Biography of Yosa Buson
Leading haiku poet of the late 18th century and, with Basho and Issa, one of the great names in haiku. Also known as Yosa Buson or Taniguchi Buson. Also a distinguished Bunjinga(literati-style) painter, he perfected haiga ("haiky sketch") as a branch of Japanese pictorial art. His best-known painting disciple, Matsumura Goshun, also known as Gekkei, founded the Shijo school.
Born near Osaka, as a youth Buson went to Edo (now Tokyo). For five years (1737-42) he belonged to a haikai linked-verse circle over which Hayano Hajin (1676-1742) presided. Here he learned the traditions of the Basho school haikai as transmitted by Hattori Ransetsu and Takarai Kikaku. After Hajin's death Buson spent much time around Yuki, north of edo, where he painted, practiced haikai, and worte Hokuju Rosen wo itamu (Elegy to the old poet Hokuju), the first of his innovative poems that foreshadow modern free verse. Buson also visited places in northeastern Japan famed in Basho's poetic diary, Oku No Hosomichi (1694; tr The Narrow Road to the Deep North, 1966).
Buson settled in Kyoto in the late 1750s. He was active in Mochizuki Sooku's (1688-1766) poetry circle and was also actively painting in the Chinese-inspired bunjinga style. By practicing both poetry and painting, he aspired to the ideals of the bunjin (Ch: wen-ren or wen-jen; literati) of China. One of Buson's commissions involved collaborating with Ike No Tagia on a landscape series based on Chinese poems, Juben jugi (1771, Ten Conveniences and Ten Pleasures), now a National Treasure. In 1770 he took the name of Yahantei the Second (Midnight Hermitage) for his studio. His haikai teacher Hajin was the First Yahantei. In painting, he used the names of Sha Cho-Koh, Shunsei (Spring Star) and others during his earlier years in Kyoto.
Master of Poetry and Painting - Buson found his distinct voice partly from association with two dissimilar poets, Tan Taigi and Kuroyanagi Shoha (d 1772), both of whom helped him develop his spontaneous and sensual style. Following their passing, Buson emerged as the central figure of a haikai revival known as the "Return to Basho" movement. In 1776 his own poetry group built a clubhouse, the Bashoan (Basho Hut), for their haikai and linked-verse gatherings. Buson also prepared several illustrated scrolls and screens, including the text of Oku no hosomich, which helped canonize Basho as a grand saint of poetry. Although Buson sought to emulate Basho, his own poetry is clearly different and versatile. Buson read classics extensively and studied different styles of Chinese and Japanese paintings. Poetry and painting affected each other in his art. His poems were, diversely enough, rich in imagery, clearly depicting fine movements and sensual appearances of things, dynamic with wider landscapes, lyrical, sensitive to human affairs, romantic with hidden stories, graceful, and longingly time-conscious. Buson completed his own style of painting in his later years when he was using the name of Sha-In. Freed from the influence of China, he created genuine Japanese landscapes.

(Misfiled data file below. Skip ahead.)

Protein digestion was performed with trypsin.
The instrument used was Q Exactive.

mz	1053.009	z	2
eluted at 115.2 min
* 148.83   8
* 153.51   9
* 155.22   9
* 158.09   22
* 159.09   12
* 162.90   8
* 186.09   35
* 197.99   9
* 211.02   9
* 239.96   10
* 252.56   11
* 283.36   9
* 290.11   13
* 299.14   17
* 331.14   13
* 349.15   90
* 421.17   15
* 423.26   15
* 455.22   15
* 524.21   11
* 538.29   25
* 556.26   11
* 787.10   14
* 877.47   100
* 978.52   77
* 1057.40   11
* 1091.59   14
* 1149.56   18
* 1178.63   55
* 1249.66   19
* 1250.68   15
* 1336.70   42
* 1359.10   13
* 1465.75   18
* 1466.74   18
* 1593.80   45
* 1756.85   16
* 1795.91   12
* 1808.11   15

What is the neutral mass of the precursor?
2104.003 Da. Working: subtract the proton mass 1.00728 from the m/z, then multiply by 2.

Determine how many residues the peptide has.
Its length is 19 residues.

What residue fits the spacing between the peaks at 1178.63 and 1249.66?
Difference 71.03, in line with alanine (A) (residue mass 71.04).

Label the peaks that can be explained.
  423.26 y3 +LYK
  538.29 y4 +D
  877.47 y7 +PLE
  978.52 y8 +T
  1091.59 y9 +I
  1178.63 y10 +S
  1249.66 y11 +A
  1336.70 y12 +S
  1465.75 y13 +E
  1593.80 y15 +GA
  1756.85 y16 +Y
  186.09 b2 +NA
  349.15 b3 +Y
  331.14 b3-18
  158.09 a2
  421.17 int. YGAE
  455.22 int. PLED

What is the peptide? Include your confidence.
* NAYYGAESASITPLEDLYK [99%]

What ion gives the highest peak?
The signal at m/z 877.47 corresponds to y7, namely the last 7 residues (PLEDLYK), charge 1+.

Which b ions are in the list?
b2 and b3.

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Yosa Buson Poems
Hokku Poems in Four Seasons
Spring The year's first poem done, with smug self confidence
Dawn-- fish the cormorants haven't caught swimming in the shallows.
Early summer rain
Early summer rain-- houses facing the river, two of them.
My arm for a pillow
My arm for a pillow, I really like myself under the hazy moon.
Listening to the moon
Listening to the moon, gazing at the croaking of frogs in a field of ripe rice.
Lighting one candle
Lighting one candle with another candle-- spring evening.
Not quite dark yet
Not quite dark yet and the stars shining above the withered fields.
Before the white chrysanthemum
Before the white chrysanthemum the scissors hesitate a moment.
Harvest moon-- called at his house, he was digging potatoes.
A bat flits
A bat flits in moonlight above the plum blossoms.
Blow of an ax
Blow of an ax, pine scent, the winter woods.
Calligraphy of geese
Calligraphy of geese against the sky-- the moon seals it.
Evening wind: water laps the heron's legs.
Blown from the west
Blown from the west, fallen leaves gather in the east.